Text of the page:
February 22nd, 1992

February 22nd, 1992

Flight from NBO – LHR

In the past few days, Mum and I visited a snake farm, fed giraffes, ate buffalo, danced with my crew at Simba bar, enjoyed a picnic at the base of the Ngong Hills, shopped at various markets, witnessed thousands of flamingos at Lake Nakuru, visited a local school with (founder!) Thor, enjoyed tea in Karen Blixen’s garden and watched the sun setting over the Rift Valley.

This trip will be forever etched in my memory but now, it’s time to fly home and enjoy the surprise pre-wedding party I’m only aware of because I overheard Mum dishing the details to Thor!

 

February 18th, 1992

February 18th, 1992

Hotel InterContinental, Nairobi, Kenya

Mum and I are having the most fantastic time and today we went to the Rothschild Giraffe Centre, a place I’ve long longed to visit! From the pamphlet, we discovered that the Centre was founded by Jock Leslie-Melville, the Kenyan grandson of a Scottish Earl. Well, that was all Mum needed to hear before she started on about how proud she is to be Scottish (something I’ve never heard her express before!) From that point on, every other word she uttered was heavily punctuated with “ochs” and “ayes,” leaving Issac, the guide, looking quite bewildered!

Mum commented that the giraffe’s tongue felt like sandpaper and Issac was about to answer when he stopped and turned his attention to a woman who appeared a little out of breath from having climbed the stairs, to the feeding platform.

“Good afternoon,” he nodded, with a wide smile.

“Allow me,” she said, with just a hint of an American accent. The guide passed the bucket to her and with an easy manner, she continued feeding the giraffes with us and introduced herself as, “Betty.”

Betty was a mine of information and shared some fascinating facts about the Rothschild giraffes but she seemed especially interested in our Scottish ancestry and asked what brought us to Kenya.

“Karen’s getting married!” Mum gushed. “This is our last wee hurrah!”

Betty’s eyes widened. “Congratulations! You chose, in my opinion, the most beautiful place on earth to visit. Where will you be married?”

“In the States.” She looked surprised. “My fiancé is from Massachusetts.”

“Ah, New England,” she smiled. “A Summer wedding?”

I shook my head and tried not to laugh, “No, it’s eleven days from now!”

We continued chatting and by the time the bucket was empty, we’d learned that Betty was born in Maryland and shared with her (third!) husband, a great passion for animals and their wellbeing. Sensing she had more to impart, I wasn’t surprised when she asked if we’d like to join her for tea. Mum glanced at me with an, “It’s up to you,” expression.

“Thank you, that’s very kind of you but we have a driver waiting to take us to the Karen Blixen museum.”

“Karen Blixen was a woman ahead of her time,” she stated. “The museum is delightful, you must go and enjoy it but promise you’ll return and tell the giraffes all about your winter wonderland wedding.”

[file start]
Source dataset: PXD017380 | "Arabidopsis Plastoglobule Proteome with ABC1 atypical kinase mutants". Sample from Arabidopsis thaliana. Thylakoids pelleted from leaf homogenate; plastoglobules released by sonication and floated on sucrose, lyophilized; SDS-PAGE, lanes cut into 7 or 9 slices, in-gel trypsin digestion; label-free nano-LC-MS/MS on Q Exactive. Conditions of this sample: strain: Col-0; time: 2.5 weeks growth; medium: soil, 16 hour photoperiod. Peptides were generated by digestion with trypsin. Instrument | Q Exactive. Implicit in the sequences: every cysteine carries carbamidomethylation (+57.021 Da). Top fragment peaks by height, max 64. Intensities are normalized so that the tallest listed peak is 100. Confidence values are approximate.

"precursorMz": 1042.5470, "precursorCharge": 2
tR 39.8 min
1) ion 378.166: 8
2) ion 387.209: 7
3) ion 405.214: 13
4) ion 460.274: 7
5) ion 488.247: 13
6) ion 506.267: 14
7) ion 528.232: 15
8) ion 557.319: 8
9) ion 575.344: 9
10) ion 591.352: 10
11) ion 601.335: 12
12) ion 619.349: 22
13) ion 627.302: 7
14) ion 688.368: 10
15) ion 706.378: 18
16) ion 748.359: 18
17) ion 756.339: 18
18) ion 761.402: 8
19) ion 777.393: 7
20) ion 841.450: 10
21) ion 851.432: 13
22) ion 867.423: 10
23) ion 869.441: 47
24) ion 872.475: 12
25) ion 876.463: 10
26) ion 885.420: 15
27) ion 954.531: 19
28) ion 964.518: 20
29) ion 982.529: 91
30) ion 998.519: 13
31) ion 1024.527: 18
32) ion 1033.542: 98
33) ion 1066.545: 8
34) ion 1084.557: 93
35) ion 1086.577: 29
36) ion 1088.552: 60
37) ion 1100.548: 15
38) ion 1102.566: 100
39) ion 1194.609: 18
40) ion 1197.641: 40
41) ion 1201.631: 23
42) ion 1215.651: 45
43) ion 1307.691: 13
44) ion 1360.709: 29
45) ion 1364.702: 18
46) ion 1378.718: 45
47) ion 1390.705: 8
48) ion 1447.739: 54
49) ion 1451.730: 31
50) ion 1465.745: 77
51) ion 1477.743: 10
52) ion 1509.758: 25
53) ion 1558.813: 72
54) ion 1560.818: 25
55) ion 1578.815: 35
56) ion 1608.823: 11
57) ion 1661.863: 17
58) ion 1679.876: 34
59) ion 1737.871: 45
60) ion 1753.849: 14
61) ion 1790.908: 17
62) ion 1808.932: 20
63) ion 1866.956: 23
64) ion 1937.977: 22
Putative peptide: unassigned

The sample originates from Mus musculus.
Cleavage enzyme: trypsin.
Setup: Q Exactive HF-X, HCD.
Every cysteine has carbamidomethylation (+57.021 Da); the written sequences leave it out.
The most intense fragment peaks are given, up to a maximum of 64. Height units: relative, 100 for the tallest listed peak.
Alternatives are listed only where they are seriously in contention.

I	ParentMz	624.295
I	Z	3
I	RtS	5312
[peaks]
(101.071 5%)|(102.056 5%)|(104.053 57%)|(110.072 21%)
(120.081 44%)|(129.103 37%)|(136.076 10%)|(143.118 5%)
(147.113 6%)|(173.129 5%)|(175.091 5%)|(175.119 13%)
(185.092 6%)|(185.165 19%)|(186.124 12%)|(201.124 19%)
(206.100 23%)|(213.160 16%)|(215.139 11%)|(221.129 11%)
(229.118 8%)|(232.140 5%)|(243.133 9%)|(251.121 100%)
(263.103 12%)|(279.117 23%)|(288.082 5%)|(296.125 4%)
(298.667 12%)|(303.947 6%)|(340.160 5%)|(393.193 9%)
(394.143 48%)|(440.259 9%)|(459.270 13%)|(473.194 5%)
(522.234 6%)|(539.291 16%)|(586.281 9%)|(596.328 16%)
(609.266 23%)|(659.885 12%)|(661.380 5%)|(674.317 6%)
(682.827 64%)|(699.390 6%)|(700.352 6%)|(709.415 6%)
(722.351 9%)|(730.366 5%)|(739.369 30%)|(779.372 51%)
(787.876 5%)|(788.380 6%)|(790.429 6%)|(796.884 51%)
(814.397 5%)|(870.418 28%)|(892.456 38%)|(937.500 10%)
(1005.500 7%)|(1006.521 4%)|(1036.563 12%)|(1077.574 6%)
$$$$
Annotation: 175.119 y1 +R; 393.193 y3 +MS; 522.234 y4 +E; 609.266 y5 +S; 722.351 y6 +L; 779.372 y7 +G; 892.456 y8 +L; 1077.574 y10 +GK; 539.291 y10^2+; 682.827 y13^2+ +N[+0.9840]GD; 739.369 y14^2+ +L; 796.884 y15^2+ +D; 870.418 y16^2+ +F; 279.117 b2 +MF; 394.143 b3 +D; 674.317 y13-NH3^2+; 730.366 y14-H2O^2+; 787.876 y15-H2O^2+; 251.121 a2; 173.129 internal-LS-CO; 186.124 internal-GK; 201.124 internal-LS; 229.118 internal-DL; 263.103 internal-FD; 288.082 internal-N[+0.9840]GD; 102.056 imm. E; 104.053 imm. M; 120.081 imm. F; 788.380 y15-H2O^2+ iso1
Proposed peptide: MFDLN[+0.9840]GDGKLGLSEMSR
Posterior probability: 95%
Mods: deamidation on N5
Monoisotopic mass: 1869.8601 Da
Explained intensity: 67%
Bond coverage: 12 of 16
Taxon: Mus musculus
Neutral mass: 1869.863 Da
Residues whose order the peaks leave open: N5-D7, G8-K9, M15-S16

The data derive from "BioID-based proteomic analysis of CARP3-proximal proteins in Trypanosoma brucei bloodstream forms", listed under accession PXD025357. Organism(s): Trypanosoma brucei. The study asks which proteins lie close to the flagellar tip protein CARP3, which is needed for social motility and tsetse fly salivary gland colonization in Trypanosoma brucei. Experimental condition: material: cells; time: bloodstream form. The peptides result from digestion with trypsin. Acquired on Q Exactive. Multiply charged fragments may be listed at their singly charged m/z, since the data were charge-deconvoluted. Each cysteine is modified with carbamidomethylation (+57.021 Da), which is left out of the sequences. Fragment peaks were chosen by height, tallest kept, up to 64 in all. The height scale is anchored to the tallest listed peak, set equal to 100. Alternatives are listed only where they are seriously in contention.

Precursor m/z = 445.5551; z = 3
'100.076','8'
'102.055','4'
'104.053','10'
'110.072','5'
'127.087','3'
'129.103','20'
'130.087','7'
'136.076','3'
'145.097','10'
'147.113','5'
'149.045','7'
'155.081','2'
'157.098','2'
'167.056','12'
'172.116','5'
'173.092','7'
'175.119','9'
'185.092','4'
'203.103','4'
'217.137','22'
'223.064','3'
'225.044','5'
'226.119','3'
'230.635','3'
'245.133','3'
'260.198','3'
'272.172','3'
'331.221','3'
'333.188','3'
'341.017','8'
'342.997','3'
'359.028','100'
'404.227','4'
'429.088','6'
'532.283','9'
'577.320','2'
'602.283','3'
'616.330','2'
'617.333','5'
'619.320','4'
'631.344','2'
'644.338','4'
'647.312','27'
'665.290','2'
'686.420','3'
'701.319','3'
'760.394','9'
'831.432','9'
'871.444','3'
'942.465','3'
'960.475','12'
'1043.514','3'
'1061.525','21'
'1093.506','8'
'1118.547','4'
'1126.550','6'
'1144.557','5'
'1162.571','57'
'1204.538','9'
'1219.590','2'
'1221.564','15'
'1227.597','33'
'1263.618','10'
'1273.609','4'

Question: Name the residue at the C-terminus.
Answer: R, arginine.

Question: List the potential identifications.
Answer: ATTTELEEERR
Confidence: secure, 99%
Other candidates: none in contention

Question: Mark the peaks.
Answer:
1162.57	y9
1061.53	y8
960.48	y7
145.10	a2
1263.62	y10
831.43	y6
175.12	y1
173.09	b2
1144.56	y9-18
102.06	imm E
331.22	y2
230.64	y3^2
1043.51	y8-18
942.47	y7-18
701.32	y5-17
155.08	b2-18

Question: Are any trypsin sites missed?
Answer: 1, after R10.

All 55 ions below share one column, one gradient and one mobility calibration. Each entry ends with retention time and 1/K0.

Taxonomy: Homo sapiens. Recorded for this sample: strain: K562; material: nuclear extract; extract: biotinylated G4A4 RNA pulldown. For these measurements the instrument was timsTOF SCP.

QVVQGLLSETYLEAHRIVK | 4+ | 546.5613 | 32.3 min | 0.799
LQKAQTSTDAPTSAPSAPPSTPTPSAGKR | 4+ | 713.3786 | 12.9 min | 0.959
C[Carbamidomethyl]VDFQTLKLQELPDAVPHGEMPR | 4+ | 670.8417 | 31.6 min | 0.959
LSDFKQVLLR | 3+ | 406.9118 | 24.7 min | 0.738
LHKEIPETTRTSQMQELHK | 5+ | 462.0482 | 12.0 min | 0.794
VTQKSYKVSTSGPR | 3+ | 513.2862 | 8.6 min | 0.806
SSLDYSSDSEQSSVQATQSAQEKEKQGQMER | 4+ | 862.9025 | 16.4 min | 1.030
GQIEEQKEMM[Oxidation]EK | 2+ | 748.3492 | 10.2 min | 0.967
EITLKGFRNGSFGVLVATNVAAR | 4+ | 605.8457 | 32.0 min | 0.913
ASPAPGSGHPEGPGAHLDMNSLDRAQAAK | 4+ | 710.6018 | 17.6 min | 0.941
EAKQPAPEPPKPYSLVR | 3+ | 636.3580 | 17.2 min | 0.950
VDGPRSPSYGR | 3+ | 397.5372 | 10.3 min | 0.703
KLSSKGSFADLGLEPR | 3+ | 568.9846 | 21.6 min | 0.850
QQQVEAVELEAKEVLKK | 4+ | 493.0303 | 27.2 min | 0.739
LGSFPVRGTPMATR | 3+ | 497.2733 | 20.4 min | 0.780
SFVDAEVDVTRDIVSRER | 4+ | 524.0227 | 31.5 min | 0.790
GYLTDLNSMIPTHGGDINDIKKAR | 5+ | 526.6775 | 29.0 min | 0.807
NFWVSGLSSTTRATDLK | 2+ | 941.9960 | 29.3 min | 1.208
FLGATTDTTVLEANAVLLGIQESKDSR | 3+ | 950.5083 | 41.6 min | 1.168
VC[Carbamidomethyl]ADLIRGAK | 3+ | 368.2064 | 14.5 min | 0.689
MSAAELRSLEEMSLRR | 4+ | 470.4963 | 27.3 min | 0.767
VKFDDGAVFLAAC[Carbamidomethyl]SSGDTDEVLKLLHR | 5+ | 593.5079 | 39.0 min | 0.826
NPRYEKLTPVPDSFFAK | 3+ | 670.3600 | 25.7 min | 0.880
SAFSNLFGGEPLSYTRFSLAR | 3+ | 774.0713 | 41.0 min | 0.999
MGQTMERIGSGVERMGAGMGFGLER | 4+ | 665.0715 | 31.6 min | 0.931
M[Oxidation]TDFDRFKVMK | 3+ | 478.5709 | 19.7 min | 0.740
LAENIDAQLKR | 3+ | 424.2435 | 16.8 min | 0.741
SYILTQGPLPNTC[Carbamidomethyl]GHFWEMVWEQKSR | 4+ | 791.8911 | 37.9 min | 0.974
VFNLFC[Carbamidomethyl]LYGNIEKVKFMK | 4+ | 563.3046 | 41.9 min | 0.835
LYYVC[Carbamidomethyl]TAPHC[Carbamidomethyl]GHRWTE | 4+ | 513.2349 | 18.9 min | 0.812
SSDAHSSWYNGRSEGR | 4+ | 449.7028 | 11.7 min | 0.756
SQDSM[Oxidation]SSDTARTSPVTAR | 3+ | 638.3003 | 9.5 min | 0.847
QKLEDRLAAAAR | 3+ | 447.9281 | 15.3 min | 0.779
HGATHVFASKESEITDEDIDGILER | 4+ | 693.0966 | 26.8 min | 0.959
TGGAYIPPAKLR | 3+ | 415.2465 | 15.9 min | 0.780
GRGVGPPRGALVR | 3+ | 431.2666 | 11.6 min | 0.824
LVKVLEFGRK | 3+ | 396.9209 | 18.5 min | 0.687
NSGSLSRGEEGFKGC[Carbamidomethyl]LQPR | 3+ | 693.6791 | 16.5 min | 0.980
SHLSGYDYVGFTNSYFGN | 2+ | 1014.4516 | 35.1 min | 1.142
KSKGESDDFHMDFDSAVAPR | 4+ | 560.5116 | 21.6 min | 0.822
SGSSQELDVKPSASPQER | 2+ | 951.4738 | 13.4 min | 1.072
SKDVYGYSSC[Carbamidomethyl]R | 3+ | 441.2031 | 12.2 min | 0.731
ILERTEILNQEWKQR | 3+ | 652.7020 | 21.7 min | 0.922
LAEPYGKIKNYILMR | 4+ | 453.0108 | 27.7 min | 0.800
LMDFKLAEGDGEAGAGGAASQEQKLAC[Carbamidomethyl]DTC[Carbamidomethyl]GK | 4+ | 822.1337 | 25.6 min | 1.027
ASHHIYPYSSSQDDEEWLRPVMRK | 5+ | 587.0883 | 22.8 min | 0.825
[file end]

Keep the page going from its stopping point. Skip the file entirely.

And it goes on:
February 17th, 1992

February 17th, 1992

Hotel InterContinental, Nairobi, Kenya

Taking my jump seat this morning for landing, all I could think about, as I looked down over the vast Kenyan plain, was the theme music to one of my favourite films; “Out of Africa.” I’d say Mum and I have seen it at least a dozen times and after I surprised her with a ticket to join me on this trip, we watched it again!

Mum got caught up in the throng of arriving passengers and Ian, the Captain, suggested the crew go ahead to the hotel, while he waited with me. At least an hour went by before Mum appeared, gushing over the “fantastic flight,” and how much she enjoyed being on the flight deck for landing.

Once in the taxi, headed to the hotel, I rested my head against the window and finally gave in to my weariness. Mum and Ian continued to chat like old friends while I dozed on and off, the symphonic sounds of John Barry’s romantic soundtrack floating through my head.

 

February 16th, 1992

February 16th, 1992

Flight from LHR – NBO

It’s crew rest time for me, with a cup of Earl Grey and a few delectables, pinched from the First Class galley, where Arianna and Aidan (sweet names for twins!) are working diligently, taking care of the VIP passengers, in particular, one Elizabeth McGarr, who is lapping up not only the attention but every morsel of fine food placed before her!

Seated in 1B, Mum was all smiles and looked right at home. We had a very quick chat but it goes without saying we have to be careful not to broadcast the fact Mum is travelling on a staff travel ticket I paid just over one hundred pounds for. The true cost of the seat Mum is occupying is at least thirty times that amount! Yes, First Class travel is exorbitant but oh, those chocolate biscuits!

 

February 1st, 1992

February 1st, 1992

At home, England

Home late last night from an amazing trip to Buenos Aires, a city I found to be joyful and refreshing, filled with suave men and sensual women who dance the Argentine Tango like there’s no tomorrow. The food was incredible and the crew mostly young, so all in all it was a great trip.

Woke up to a blue-sky morning and my first thought was of William and where he might be. I know the Coast Guard boat he’s on is somewhere around Haiti, a place I’ve never been. I can’t imagine rescuing people from the sea is any picnic but he never talks about his work so I don’t know how he really feels about it.